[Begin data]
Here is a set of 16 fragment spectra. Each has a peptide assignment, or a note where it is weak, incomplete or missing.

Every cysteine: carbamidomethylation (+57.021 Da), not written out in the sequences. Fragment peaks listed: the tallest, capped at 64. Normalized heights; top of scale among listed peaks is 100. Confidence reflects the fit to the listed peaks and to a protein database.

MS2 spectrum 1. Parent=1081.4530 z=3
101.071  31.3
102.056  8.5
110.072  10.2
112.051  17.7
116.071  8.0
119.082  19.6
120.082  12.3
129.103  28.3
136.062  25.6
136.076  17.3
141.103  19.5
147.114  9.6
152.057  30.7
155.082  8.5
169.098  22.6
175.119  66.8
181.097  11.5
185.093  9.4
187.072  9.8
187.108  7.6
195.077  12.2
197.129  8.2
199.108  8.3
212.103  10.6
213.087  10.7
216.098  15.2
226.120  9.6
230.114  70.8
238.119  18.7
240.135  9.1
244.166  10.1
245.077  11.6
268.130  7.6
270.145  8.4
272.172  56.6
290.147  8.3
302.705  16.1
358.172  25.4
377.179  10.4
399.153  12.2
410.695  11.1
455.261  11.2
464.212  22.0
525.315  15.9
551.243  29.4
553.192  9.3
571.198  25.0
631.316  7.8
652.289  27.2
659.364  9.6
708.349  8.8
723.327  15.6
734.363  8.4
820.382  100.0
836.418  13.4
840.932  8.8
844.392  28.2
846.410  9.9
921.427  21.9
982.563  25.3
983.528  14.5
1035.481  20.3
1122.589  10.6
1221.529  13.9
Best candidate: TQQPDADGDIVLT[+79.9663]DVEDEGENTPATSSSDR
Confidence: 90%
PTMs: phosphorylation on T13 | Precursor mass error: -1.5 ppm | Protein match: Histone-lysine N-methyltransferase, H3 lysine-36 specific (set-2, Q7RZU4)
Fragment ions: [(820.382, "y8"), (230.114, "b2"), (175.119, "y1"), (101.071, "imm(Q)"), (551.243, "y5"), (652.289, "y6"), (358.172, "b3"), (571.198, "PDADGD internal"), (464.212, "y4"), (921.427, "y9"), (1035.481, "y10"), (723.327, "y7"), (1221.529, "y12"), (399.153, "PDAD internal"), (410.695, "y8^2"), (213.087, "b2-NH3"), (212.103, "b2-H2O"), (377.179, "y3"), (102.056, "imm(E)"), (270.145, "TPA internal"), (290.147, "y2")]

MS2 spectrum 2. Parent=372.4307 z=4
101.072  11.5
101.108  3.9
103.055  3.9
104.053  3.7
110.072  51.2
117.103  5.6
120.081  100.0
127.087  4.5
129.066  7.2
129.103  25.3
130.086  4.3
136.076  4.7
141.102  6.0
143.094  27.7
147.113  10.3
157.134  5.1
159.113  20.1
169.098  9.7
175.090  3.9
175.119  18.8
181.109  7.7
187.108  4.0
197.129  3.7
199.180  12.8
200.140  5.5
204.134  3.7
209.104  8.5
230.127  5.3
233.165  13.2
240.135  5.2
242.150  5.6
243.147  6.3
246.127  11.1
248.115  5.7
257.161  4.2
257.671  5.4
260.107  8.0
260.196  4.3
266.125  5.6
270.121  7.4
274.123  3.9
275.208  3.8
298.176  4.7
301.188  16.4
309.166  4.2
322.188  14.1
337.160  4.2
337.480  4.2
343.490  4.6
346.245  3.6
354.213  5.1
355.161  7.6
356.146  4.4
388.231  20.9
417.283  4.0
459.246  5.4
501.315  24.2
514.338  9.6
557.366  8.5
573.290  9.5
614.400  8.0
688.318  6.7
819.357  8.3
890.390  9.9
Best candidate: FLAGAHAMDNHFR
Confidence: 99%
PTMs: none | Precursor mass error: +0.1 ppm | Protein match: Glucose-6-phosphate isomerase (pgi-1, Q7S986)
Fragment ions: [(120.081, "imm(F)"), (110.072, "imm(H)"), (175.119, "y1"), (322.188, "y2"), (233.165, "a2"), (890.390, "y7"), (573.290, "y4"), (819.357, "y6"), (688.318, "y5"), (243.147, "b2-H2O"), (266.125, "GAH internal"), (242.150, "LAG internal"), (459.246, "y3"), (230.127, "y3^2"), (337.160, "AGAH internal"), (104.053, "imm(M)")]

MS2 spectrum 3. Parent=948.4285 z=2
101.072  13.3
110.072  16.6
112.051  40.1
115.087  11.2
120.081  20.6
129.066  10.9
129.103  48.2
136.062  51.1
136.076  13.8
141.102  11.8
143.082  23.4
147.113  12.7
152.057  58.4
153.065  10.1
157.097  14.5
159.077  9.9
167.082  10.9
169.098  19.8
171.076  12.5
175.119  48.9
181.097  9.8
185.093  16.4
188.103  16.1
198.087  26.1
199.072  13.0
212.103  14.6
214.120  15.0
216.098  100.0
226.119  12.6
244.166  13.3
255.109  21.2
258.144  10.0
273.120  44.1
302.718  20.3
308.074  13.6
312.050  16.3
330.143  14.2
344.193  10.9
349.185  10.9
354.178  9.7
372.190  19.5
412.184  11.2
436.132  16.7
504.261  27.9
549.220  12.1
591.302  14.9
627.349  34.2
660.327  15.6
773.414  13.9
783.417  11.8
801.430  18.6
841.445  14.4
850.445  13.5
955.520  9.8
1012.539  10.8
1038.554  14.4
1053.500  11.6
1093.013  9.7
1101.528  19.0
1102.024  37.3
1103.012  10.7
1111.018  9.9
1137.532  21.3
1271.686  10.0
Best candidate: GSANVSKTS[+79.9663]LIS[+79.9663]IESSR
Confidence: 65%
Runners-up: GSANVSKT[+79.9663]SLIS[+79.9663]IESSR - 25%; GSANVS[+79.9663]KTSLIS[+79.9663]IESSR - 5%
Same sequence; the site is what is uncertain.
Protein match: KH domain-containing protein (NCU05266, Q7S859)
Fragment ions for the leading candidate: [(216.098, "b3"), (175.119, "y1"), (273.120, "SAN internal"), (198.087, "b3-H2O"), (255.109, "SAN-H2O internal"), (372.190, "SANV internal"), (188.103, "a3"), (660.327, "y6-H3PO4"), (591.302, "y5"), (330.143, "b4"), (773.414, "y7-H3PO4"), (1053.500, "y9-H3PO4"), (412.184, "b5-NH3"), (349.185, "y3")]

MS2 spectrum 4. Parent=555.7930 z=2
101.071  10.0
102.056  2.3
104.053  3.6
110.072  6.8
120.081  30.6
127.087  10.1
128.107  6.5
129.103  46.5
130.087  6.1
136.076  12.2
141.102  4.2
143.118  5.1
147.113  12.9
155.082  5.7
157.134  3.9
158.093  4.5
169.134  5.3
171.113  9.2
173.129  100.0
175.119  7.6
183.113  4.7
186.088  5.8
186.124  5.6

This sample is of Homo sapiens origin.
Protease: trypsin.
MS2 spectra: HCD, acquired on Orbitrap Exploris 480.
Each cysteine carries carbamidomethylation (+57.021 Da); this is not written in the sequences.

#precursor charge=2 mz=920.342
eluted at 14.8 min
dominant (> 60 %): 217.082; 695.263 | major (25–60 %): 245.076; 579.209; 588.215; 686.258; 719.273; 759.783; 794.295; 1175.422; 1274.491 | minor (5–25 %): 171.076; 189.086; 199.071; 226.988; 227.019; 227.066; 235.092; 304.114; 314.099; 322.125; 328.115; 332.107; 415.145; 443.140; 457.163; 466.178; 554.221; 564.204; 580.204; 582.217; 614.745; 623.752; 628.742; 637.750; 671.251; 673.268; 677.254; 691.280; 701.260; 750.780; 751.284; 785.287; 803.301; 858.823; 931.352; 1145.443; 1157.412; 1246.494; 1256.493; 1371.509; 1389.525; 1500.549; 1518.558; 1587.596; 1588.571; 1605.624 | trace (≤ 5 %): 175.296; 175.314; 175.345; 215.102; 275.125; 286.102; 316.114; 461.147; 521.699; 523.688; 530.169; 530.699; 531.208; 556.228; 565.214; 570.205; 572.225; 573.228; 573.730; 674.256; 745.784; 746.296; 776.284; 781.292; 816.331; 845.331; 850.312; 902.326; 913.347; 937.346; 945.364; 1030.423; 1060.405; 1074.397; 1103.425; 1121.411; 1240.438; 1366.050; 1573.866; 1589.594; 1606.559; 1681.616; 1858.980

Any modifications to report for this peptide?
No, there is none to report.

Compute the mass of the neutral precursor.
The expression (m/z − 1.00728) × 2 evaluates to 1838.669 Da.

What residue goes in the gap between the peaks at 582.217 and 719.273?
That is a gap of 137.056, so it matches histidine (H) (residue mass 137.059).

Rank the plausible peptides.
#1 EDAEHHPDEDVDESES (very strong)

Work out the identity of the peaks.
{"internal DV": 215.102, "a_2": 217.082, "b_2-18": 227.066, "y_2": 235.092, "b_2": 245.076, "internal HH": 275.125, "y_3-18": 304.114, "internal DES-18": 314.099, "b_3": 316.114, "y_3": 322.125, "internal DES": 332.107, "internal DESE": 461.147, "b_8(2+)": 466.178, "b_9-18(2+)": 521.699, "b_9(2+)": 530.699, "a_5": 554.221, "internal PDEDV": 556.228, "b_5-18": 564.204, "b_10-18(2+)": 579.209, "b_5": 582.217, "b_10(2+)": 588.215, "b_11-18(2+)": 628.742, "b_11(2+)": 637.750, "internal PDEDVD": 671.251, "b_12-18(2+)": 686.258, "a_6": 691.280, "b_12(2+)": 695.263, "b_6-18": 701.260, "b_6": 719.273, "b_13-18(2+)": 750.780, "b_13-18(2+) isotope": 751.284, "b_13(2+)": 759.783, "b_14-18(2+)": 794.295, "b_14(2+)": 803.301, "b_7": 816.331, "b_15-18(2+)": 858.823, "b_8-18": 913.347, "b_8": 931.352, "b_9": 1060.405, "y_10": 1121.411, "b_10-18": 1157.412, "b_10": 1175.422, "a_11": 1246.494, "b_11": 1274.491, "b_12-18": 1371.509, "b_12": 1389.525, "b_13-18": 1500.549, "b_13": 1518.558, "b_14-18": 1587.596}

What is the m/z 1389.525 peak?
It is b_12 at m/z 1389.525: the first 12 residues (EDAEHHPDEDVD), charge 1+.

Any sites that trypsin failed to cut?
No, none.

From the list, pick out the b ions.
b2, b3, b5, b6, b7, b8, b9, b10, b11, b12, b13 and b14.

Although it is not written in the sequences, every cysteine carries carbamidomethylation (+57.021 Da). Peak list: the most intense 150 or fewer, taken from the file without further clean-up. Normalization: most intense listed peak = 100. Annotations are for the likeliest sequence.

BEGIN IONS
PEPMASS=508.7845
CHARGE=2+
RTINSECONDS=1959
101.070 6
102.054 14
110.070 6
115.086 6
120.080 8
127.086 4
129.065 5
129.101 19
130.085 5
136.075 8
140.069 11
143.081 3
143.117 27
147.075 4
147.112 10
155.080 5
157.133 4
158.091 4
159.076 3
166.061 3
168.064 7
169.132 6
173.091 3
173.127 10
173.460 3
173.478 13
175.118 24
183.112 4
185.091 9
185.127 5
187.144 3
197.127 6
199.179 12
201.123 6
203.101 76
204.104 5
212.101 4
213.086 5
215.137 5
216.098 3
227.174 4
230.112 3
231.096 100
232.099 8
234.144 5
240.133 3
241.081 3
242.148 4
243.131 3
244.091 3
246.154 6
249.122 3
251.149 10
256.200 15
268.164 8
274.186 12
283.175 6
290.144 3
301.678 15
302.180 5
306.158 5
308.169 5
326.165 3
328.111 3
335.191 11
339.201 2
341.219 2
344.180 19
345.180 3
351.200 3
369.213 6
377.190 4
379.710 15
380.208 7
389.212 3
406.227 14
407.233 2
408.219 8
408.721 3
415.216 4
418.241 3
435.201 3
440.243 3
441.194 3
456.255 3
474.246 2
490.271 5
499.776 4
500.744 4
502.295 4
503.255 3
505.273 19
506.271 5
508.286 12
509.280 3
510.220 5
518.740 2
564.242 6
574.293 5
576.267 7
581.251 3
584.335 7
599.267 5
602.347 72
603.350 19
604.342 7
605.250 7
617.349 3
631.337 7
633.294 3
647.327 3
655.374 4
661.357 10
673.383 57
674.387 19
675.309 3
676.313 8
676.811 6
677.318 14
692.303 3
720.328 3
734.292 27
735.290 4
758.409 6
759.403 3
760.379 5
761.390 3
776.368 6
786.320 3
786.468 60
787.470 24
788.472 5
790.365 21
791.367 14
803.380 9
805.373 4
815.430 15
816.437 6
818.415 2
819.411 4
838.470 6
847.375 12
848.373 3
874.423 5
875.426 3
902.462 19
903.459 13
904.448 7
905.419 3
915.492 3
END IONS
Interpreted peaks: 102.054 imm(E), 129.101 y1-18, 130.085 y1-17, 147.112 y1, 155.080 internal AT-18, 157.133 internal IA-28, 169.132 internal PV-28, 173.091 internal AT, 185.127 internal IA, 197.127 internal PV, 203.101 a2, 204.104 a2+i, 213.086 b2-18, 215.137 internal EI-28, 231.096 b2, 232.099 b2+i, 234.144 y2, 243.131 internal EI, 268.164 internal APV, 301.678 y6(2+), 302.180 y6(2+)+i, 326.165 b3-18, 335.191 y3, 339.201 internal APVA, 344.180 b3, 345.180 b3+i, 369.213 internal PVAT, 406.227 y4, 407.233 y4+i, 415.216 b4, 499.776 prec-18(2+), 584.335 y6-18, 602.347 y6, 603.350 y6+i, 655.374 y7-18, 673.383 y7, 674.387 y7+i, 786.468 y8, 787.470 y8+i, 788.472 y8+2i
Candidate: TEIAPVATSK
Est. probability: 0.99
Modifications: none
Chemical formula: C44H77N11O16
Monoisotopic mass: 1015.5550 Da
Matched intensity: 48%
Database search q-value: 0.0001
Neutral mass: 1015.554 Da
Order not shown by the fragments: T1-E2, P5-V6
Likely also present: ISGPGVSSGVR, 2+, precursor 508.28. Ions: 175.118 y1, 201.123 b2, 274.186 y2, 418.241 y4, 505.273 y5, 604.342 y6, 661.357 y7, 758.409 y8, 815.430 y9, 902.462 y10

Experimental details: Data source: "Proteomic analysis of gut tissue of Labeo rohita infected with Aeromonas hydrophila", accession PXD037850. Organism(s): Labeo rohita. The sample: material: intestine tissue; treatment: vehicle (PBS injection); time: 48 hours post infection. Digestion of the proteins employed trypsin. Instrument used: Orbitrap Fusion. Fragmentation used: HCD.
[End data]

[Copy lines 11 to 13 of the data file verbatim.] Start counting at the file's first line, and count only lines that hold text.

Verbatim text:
129.103  28.3
136.062  25.6
136.076  17.3